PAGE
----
It was Harrison's love of guitars and American rockers like Carl Perkins and Chuck Berry that spurred a friendship with an older school chum named Paul McCartney. Paul introduced George to the Quarrymen, a Liverpool band founded by John Lennon. After several lineup changes and a name change, Harrison, Lennon and McCartney brought drummer Ringo Starr aboard. The rest is rock 'n' roll history.

    While McCartney and Lennon wrote the bulk of the Beatles' hits, Harrison did have his share of nuggets, including "Taxman," "Something," "Here Comes the Sun" and "While My Guitar Gently Weeps." He also helped introduced Indian culture to pop music, playing the sitar on "Norwegian Wood" and getting the Beatles hooked on Eastern religion.

    After the Beatles' breakup in 1970, Harrison was first out of the solo gate with All Things Must Pass, which yielded radio-friendly hits such as "What Is Life?," "If Not for You" and the chart-topping spiritual anthem "My Sweet Lord."

    Soon after, Harrison staged the Concert for Bangladesh, a two-day, all-star event held at New York's Madison Square Garden to raise money for the poverty-stricken country. Those shows later became a movie and Grammy-winning live album and served as a model for latter-day megabenefits like Live Aid and the Tibetan Freedom Concert.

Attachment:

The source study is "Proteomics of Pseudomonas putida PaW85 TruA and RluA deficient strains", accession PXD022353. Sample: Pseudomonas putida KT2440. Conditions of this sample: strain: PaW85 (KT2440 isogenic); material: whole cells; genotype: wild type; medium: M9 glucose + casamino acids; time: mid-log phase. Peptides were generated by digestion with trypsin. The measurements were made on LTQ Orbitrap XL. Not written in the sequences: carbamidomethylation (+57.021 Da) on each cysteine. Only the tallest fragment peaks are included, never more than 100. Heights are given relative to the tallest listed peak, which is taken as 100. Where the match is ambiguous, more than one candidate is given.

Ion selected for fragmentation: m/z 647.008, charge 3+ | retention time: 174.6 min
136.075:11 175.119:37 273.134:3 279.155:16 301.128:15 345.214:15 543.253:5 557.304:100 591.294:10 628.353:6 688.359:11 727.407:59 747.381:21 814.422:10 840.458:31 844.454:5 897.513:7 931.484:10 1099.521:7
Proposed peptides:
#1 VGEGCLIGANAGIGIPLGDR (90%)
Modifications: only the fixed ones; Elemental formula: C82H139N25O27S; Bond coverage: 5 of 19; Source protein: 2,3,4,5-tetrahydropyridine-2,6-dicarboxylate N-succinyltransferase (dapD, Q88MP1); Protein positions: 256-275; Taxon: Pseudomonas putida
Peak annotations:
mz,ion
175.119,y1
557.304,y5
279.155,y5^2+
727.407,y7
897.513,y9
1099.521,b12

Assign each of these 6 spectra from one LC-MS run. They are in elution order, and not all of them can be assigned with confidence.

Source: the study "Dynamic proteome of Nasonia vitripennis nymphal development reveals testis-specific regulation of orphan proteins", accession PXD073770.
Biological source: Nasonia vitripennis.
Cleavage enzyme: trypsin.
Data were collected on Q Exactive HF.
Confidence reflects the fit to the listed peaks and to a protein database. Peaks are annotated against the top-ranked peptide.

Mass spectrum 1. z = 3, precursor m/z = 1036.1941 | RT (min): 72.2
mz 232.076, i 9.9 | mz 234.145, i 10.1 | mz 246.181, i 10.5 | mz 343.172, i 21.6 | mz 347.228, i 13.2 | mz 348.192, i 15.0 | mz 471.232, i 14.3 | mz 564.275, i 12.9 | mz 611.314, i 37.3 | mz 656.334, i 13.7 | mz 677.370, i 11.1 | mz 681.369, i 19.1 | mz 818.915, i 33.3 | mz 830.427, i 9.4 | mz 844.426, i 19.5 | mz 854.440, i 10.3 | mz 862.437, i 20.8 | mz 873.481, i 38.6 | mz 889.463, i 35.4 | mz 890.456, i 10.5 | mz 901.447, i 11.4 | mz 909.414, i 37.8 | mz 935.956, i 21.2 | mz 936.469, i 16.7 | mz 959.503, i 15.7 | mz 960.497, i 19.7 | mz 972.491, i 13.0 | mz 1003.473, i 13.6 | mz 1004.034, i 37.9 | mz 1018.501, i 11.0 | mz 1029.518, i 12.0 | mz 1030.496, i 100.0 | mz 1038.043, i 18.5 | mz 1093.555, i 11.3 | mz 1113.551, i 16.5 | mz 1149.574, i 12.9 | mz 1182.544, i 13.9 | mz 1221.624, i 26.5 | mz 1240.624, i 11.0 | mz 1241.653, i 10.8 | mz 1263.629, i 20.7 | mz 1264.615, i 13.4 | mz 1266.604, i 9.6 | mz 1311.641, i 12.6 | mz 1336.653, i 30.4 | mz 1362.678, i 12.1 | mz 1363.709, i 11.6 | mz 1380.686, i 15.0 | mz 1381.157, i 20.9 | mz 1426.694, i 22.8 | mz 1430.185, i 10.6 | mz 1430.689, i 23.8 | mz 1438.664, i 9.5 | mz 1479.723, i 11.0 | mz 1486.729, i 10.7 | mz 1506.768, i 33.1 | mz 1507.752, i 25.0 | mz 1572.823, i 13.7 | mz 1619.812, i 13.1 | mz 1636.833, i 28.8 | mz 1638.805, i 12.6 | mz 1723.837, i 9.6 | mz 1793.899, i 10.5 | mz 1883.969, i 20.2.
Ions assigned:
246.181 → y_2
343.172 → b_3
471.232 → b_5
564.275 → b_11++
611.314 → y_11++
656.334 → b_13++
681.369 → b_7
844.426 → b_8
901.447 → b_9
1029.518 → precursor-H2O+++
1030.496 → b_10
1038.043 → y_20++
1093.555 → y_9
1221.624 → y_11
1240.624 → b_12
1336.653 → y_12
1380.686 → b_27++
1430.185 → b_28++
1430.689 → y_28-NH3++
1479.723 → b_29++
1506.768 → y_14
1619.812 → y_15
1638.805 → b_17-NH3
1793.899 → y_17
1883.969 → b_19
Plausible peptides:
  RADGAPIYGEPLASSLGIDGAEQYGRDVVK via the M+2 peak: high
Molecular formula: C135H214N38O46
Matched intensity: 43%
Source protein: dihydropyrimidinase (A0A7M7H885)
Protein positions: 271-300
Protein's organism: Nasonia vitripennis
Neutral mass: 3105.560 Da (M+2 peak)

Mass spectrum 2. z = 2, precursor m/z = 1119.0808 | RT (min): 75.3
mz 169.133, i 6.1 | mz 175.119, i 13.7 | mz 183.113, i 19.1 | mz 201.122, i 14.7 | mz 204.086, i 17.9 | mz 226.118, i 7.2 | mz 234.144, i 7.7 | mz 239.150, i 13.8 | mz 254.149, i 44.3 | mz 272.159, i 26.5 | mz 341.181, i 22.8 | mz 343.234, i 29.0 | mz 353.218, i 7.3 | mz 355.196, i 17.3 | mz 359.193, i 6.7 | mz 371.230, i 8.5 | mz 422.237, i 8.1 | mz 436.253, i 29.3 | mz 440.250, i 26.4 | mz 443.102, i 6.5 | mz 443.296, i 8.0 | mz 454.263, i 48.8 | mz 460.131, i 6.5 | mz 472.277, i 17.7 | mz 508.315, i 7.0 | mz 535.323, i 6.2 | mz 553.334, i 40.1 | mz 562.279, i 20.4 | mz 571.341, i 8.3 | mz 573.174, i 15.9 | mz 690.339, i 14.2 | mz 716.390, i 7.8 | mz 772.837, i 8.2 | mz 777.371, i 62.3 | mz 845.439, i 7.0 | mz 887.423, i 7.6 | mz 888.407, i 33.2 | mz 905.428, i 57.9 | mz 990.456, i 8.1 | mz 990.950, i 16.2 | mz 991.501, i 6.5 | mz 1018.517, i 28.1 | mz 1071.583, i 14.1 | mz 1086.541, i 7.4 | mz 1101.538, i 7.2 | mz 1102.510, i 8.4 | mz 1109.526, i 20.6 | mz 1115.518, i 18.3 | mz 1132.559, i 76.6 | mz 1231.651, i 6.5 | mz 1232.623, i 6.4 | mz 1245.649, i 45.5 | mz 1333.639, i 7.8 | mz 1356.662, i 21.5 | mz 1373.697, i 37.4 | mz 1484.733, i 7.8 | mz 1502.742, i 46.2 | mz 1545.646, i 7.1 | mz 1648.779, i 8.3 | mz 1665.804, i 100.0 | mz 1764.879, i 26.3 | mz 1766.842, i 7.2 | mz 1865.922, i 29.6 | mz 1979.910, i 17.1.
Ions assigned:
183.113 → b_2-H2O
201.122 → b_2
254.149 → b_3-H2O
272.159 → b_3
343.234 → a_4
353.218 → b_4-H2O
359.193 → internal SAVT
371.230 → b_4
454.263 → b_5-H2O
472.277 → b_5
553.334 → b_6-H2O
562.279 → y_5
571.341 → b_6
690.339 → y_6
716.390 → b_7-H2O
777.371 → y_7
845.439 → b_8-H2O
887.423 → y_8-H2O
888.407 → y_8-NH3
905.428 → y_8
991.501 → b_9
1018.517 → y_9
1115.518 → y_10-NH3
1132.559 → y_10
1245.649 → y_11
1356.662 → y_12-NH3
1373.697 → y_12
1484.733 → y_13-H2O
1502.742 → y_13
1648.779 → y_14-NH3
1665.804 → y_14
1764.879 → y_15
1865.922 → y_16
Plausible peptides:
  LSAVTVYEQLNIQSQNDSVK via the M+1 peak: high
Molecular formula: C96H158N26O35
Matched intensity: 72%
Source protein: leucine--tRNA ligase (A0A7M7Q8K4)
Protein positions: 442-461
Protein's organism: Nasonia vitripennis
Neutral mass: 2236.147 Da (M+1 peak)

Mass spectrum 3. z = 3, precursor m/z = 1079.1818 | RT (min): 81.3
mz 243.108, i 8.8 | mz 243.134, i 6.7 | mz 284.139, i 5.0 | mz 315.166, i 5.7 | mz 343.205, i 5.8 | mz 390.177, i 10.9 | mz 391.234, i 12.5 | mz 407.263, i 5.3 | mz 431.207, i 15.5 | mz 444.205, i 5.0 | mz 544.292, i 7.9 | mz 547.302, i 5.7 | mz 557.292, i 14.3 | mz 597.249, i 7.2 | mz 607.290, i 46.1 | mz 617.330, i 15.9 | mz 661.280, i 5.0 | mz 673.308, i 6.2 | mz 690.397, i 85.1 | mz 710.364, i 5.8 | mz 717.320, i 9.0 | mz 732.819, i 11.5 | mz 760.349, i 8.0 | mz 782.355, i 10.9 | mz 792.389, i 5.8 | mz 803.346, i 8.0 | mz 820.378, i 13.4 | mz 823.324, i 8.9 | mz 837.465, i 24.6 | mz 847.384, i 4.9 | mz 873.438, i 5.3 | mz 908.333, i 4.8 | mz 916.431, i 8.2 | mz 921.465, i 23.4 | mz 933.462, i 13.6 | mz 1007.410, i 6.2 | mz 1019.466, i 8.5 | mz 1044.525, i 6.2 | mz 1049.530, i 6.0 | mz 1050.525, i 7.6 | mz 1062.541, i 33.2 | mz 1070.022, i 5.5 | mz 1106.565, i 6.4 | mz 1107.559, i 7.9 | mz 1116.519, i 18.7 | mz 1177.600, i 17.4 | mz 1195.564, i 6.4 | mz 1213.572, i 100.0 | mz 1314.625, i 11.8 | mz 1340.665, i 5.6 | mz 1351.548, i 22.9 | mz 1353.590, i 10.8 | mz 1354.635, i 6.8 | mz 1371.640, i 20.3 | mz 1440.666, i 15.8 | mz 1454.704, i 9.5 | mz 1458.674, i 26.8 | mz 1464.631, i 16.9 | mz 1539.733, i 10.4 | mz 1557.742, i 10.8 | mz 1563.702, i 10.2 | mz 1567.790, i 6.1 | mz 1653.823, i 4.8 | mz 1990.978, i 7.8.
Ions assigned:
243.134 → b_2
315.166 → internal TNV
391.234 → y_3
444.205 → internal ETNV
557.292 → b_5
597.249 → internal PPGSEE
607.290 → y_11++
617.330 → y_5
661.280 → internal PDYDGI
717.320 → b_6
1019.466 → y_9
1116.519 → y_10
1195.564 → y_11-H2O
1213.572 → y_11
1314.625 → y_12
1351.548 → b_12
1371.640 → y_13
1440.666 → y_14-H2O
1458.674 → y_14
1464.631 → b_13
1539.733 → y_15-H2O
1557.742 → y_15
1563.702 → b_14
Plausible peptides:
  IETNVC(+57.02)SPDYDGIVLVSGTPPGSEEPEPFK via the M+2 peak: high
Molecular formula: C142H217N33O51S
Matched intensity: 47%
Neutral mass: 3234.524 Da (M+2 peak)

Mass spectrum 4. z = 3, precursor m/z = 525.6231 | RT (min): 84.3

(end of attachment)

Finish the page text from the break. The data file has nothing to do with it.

Through most of the '80s, little of Harrison's music was commercially or critically embraced. But in 1987, he staged a comeback with the chart-topping Cloud Nine.

    A year later, the Beatles were inducted into the Rock and Roll Hall of Fame.

    Harrison also cofounded the Traveling Wilburys--a supergroup consisting of Harrison, Bob Dylan, Roy Orbison, Tom Petty and Jeff Lynne. The group's 1988 album, Vol. 1, yielded two hit singles and scored the Wilburys a Grammy.

    In the mid 1990s, Harrison returned to his Liverpool roots, reuniting with McCartney and Starr on two unfinished Lennon tracks, "Free as a Bird" and "Real Love." The cuts, part of the comprehensive Anthology project, earned the group three more Grammys to go with their four '60s-era trophies.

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    In 1999, a disturbed fan broke into Harrison's suburban London home and stabbed him several times in the chest, puncturing his lung. Harrison eventually recovered; the assailant, 34-year-old Michael Abram, was later acquitted by reason of insanity and remanded to a mental institution.

    In September, British health officials issued a formal apology to Harrison, saying they failed to adequately treat Abram and he should never have been released.

    Earlier this year, the usually media-shy Harrison made the rounds promoting the 30th anniversary of All Things Must Pass, telling an interviewer: "I had a little throat cancer. I had a piece of my lung removed in 1997. And then I was almost murdered. But I seem to feel stronger...

    "[But] I'm a little more short of breath than I used to be, so I don't see myself on stage lasting a full 14 rounds."

    Survivors include his second wife, Olivia, his son and bandmates McCartney and Starr.